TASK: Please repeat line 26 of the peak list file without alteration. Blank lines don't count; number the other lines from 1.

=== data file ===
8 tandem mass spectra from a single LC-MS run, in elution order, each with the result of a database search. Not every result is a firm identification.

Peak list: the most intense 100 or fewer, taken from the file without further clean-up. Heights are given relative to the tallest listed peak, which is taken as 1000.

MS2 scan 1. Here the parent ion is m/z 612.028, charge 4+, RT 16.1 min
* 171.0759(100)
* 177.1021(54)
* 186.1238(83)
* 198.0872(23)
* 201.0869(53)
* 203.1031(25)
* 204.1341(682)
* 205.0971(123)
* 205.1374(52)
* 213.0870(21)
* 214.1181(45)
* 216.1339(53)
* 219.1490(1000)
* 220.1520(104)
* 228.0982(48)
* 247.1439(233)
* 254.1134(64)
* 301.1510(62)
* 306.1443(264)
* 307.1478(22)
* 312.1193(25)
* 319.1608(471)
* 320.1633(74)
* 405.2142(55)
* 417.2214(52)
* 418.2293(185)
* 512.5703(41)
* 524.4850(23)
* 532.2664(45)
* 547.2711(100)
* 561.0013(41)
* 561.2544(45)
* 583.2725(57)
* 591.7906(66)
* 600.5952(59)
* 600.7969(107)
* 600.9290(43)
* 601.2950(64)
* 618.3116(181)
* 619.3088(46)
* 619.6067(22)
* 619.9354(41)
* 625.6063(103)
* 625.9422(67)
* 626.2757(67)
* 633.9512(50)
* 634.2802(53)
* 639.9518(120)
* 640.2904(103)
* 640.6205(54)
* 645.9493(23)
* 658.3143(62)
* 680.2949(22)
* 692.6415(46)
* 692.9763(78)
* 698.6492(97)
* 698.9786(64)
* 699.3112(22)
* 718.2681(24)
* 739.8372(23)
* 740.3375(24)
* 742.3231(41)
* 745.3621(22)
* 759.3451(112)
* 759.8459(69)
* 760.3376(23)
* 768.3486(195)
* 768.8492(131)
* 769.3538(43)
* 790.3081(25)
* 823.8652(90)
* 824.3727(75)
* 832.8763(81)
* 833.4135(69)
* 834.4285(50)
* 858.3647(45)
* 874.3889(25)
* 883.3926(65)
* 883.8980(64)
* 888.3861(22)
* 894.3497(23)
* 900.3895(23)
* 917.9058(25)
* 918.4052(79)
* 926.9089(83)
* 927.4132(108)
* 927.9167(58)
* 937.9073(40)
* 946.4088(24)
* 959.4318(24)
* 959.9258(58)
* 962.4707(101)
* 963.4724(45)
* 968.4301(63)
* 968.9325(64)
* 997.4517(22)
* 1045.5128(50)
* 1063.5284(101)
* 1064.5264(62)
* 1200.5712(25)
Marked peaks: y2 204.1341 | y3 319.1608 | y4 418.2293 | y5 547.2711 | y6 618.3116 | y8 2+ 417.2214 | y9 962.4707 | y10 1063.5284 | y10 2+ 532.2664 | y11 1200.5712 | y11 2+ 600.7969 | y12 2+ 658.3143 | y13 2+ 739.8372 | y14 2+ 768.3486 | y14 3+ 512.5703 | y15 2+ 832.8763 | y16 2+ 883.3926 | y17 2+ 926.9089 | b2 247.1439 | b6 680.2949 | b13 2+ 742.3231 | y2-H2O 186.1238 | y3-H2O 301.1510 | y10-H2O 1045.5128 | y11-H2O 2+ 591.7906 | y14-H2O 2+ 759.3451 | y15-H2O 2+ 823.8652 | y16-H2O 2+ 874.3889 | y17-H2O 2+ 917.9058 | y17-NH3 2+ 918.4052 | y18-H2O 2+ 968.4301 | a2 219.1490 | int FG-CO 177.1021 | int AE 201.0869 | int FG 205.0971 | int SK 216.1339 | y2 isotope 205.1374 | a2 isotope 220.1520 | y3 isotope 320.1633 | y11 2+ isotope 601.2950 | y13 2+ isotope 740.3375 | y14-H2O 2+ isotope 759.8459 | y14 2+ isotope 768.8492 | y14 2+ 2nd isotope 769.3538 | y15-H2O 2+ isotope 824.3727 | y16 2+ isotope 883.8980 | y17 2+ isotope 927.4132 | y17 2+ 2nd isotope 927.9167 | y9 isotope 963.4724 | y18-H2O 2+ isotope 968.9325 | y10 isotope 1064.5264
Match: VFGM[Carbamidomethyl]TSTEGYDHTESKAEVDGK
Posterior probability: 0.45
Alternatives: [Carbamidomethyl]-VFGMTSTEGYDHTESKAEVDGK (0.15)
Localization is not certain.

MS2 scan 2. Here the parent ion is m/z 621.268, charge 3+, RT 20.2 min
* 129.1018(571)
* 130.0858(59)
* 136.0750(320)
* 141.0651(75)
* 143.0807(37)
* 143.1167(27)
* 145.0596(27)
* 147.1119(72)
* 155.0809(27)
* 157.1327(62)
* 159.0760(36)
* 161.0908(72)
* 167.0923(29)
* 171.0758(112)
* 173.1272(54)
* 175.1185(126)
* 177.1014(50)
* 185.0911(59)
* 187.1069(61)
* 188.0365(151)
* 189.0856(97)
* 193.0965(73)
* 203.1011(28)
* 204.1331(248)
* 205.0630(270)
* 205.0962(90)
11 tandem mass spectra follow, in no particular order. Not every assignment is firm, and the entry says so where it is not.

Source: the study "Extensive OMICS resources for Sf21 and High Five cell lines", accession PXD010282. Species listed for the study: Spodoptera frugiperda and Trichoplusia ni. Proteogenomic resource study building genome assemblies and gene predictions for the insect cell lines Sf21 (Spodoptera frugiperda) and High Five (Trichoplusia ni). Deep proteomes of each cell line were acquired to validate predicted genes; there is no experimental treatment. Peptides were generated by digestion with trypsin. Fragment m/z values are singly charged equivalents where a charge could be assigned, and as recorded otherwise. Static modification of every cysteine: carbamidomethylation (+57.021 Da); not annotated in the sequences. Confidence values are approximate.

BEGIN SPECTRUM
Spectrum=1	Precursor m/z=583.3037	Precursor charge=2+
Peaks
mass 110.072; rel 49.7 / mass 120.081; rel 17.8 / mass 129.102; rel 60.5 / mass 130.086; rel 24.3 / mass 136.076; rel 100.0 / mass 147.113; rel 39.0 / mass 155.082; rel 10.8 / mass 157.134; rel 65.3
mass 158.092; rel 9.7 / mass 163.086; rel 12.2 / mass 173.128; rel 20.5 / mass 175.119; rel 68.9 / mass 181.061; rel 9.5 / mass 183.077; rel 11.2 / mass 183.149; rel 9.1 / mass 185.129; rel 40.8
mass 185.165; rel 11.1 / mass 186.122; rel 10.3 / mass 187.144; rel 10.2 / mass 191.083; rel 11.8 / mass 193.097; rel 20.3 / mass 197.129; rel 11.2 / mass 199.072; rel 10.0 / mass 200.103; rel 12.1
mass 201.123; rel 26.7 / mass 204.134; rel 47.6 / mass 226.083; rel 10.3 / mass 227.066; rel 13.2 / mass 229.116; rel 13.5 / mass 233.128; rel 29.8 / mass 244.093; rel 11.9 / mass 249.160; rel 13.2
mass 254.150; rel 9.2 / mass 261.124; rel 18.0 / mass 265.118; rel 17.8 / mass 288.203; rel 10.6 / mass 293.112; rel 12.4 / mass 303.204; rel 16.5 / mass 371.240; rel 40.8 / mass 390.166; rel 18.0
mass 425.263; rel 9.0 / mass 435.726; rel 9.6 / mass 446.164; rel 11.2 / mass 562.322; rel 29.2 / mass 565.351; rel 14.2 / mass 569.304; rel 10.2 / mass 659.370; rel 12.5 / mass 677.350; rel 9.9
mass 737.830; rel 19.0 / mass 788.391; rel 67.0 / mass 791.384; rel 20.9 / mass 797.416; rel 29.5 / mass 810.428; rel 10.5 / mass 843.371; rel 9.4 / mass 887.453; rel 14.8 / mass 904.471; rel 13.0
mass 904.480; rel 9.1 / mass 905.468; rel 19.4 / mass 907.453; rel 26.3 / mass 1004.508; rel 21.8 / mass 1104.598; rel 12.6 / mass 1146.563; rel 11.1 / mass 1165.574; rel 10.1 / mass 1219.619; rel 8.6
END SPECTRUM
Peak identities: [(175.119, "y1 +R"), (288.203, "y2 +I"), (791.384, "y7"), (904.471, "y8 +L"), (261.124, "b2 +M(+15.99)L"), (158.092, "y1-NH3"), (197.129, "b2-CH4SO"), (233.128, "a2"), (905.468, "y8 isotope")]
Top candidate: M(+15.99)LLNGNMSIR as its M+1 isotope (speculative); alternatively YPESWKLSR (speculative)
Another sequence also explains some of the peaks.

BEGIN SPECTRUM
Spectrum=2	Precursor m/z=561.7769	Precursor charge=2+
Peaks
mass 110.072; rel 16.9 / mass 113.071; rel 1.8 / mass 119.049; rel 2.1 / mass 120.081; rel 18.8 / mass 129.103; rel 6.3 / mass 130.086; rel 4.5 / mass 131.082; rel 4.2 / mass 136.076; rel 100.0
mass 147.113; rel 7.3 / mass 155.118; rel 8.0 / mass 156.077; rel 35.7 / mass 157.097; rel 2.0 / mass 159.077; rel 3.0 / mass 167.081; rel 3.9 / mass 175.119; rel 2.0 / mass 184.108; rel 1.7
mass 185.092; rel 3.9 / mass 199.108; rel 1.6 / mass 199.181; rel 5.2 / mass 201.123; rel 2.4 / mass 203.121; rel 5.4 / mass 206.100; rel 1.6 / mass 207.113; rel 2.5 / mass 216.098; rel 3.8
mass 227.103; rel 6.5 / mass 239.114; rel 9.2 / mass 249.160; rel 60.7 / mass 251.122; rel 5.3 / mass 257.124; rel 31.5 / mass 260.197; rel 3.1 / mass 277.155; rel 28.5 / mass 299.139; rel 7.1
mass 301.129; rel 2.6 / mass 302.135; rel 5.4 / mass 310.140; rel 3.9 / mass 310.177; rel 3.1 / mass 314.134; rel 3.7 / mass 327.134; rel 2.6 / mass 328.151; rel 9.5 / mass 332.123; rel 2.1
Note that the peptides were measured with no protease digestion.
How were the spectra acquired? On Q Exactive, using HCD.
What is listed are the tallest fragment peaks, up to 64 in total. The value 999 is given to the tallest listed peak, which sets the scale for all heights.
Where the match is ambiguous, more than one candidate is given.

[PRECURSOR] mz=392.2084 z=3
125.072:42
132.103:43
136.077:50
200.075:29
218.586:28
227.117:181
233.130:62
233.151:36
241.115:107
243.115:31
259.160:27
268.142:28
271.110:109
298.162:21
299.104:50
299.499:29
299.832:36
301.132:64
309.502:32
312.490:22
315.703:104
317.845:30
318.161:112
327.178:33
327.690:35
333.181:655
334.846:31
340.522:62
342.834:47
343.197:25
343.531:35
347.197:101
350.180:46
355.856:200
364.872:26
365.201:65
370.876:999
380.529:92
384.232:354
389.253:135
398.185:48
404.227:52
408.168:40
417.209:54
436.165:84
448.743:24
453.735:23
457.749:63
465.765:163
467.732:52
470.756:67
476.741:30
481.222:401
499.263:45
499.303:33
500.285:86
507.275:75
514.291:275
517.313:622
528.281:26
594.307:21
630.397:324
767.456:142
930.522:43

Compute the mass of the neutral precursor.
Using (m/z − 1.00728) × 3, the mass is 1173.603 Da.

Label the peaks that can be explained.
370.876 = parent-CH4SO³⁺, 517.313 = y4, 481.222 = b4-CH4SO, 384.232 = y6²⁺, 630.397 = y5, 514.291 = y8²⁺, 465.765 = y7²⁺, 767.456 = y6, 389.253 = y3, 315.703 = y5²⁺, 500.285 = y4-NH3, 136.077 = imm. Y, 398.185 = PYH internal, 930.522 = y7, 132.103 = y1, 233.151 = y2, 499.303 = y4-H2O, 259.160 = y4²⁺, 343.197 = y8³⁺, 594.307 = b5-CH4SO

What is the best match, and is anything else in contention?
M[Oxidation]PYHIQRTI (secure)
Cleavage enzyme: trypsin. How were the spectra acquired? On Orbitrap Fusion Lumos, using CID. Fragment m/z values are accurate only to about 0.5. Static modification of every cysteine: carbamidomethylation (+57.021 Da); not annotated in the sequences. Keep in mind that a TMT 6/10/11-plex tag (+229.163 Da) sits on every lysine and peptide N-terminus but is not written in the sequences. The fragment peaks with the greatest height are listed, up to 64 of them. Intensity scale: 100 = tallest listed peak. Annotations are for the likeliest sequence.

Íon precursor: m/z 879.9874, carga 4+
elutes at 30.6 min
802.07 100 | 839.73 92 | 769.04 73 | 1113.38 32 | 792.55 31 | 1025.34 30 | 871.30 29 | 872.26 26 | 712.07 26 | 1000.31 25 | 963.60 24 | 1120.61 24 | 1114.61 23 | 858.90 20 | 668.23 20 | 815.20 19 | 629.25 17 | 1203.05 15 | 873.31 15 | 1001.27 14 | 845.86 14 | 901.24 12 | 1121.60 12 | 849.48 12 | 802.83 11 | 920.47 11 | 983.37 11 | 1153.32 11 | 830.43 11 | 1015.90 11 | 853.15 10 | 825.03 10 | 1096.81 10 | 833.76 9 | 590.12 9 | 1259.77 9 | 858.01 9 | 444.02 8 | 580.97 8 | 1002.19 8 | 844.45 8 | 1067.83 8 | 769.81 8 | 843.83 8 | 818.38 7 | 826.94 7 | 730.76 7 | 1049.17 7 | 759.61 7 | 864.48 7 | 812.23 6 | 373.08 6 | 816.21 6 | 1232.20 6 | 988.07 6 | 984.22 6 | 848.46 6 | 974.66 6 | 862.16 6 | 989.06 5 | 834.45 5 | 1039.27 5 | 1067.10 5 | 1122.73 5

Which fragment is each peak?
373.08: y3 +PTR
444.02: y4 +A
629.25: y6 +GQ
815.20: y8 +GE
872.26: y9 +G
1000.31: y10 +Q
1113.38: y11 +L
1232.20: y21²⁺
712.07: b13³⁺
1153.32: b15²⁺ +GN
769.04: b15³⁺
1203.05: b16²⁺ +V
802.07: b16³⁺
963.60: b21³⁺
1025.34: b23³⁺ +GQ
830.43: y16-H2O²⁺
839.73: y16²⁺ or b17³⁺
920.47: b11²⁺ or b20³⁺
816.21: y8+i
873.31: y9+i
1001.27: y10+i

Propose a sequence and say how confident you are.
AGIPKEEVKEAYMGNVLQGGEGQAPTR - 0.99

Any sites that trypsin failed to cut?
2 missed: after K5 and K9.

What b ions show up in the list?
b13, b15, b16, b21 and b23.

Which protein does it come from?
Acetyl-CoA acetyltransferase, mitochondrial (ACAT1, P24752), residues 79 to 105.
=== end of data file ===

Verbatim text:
* 320.1633(74)